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Perhaps no one embodies the spirit of entrepreneurship more than Joshua Anton (McIntire ’14).
Back when he was still attending Northern Virginia Community College, he made the decision to become an entrepreneur and launched a string of businesses while setting his sights on getting into the Comm School. Once admitted into the School, the Marketing and IT concentrator combined what he was learning with remarkable vision and timeliness. He launched nightlife safety app Drunk Mode, which enjoyed an incredible surge of popularity, attracting over 1.5 million users in 18 months.
Building on that success, Anton continued to expand his business portfolio with new ventures like the location platform X-Mode, of which he serves as CEO, as well as investing heavily in startup marketing agency Trend Pie and launching wisecracking exercise motivation app Walk Against Humanity.
We recently caught up with Anton, who returned to Charlottesville to speak about predictive tech and managing explosive growth at the Tom Tom Founders Festival in April. We asked him about his entrepreneurial ventures, academic experiences, and how his McIntire professors were an integral part of his professional accomplishments.
What was the greatest challenge you faced regarding your apps’ sudden success?
The greatest success and failure was the success. Each time we went viral, it was always a challenge keeping up with the growth we had during the 18-month period between 2014 and 2016. We grew from 10,000 installs to 2 million.
As we first began to scale from 250,000 to 2 million installs, we faced two issues: First, we relied on someone else’s technology stack for our location technology, so it took us almost a year to raise money because we set the valuation a bit higher than we should have. Second, we didn’t invest in UX [user experience] and focus on how to retain people on our apps early enough, meaning that even as we got such explosive growth, we still struggled to retain users.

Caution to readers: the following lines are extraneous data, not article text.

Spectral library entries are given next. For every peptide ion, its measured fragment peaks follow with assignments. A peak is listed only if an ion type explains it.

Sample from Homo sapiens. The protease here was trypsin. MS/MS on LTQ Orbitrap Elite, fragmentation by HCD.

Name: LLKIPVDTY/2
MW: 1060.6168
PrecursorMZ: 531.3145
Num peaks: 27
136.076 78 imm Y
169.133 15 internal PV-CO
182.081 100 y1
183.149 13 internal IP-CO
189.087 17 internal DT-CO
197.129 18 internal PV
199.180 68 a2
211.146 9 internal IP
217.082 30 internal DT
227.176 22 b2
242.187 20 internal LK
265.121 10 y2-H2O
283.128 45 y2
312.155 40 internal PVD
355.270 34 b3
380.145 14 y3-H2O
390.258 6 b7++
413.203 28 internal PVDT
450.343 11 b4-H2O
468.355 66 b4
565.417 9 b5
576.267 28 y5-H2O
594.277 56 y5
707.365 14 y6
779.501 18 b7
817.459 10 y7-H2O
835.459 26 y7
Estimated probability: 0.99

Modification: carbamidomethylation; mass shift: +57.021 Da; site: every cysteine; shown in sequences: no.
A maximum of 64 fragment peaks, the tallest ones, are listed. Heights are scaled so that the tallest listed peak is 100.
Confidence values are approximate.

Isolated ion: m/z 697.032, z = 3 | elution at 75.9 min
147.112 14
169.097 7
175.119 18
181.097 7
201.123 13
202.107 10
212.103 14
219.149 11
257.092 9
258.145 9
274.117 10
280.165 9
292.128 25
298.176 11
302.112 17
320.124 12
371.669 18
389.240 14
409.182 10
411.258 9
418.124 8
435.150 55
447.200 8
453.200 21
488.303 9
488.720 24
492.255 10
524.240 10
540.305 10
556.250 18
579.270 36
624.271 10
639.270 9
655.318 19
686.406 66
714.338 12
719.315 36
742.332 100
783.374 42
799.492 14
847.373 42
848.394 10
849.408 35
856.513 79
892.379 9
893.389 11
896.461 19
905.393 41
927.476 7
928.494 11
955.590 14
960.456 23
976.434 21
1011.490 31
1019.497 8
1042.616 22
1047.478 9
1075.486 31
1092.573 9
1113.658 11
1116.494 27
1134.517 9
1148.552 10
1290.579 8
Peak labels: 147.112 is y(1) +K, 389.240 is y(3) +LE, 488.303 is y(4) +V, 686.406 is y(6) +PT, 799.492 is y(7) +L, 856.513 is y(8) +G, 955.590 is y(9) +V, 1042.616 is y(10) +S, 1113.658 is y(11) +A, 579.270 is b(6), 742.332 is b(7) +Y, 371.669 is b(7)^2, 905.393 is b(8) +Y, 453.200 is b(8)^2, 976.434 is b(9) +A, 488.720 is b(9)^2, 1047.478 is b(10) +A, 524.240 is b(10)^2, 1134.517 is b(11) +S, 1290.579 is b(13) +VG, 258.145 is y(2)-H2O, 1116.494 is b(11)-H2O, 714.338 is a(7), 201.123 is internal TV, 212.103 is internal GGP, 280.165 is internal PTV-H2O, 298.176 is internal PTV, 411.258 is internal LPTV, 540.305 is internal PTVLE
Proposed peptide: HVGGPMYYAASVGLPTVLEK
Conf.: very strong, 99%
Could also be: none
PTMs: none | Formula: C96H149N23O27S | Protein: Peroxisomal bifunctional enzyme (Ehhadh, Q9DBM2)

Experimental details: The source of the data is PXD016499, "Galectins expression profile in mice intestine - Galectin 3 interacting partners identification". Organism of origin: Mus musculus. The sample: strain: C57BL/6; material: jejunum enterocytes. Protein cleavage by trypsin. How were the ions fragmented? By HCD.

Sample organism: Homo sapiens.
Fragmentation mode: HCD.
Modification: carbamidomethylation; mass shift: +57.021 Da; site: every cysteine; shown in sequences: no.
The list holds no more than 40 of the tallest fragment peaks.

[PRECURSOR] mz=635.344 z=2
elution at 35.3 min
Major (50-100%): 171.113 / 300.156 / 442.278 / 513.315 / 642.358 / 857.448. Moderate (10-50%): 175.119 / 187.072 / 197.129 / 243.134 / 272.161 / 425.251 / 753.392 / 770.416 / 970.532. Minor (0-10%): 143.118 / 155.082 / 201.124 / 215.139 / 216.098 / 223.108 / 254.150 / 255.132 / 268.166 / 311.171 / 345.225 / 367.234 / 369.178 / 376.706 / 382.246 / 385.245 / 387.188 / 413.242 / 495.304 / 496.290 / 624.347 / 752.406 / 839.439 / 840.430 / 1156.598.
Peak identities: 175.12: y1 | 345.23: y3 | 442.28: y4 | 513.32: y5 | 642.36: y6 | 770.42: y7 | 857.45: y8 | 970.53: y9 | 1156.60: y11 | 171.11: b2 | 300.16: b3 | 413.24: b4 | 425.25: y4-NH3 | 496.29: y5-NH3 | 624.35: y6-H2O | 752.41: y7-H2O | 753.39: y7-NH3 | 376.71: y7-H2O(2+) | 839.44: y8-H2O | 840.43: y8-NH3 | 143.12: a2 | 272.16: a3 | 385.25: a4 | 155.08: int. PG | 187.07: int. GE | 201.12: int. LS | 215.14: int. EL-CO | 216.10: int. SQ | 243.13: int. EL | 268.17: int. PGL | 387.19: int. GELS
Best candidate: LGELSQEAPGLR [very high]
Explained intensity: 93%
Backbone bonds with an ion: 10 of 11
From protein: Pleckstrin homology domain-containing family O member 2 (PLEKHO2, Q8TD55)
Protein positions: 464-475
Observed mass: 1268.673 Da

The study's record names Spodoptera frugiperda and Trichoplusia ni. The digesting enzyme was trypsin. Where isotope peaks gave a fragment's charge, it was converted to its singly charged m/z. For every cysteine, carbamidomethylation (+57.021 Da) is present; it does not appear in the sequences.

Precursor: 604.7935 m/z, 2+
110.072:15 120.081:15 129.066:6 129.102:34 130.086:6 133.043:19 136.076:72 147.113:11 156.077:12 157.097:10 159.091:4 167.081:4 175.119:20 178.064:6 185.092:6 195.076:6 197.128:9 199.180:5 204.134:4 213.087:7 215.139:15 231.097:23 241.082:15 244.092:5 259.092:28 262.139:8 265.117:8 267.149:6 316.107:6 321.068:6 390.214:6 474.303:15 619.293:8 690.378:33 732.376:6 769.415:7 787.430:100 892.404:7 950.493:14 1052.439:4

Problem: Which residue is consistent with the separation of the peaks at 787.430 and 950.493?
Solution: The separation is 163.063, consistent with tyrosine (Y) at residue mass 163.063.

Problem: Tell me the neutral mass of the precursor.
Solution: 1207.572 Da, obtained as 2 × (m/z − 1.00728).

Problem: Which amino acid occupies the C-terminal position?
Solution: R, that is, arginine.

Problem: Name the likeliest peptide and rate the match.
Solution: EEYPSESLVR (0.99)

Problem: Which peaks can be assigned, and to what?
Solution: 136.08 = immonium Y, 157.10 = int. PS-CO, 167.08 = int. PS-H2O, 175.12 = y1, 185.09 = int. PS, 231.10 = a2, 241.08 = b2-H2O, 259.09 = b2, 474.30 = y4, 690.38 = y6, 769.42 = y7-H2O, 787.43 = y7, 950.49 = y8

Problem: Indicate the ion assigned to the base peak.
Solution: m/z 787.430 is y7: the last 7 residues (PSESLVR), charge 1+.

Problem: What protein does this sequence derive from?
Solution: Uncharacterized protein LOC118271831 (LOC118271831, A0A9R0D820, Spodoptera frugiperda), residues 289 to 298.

If I were to do it all over again, I would have invested in a technology team earlier on, raised more capital at a lesser valuation, and invested in our own technology and UX, rather than relying on someone else. Businesses like Drunk Mode/X-Mode should never outsource core capabilities, because if you do, you may not have a business when you are done.
Your X-Mode’s developer kit has given many publishers a way to monetize location-based features of the apps they’ve launched. There’s been plenty of talk about disruption and its effect on whole industries, but from your standpoint, how reliant are your achievements on the achievements of others in the field of mobile technology?
It’s hard to compare companies’ achievements because there are so many nuances as to how they arrived at their success. However, convenience and commitment stand out more than any other factors in a startup’s success, as it can be measured by the intersection of the two. Some companies do well because they had the right market timing, people, capital, and resources to succeed; others are so committed that they don’t give up, even in the face of defeat.
You can’t control convenience or market timing, but you can control commitment or hustle. The folks who stick it out in times of adversity will still disrupt an industry with the odds against them because they’re willing to bet everything.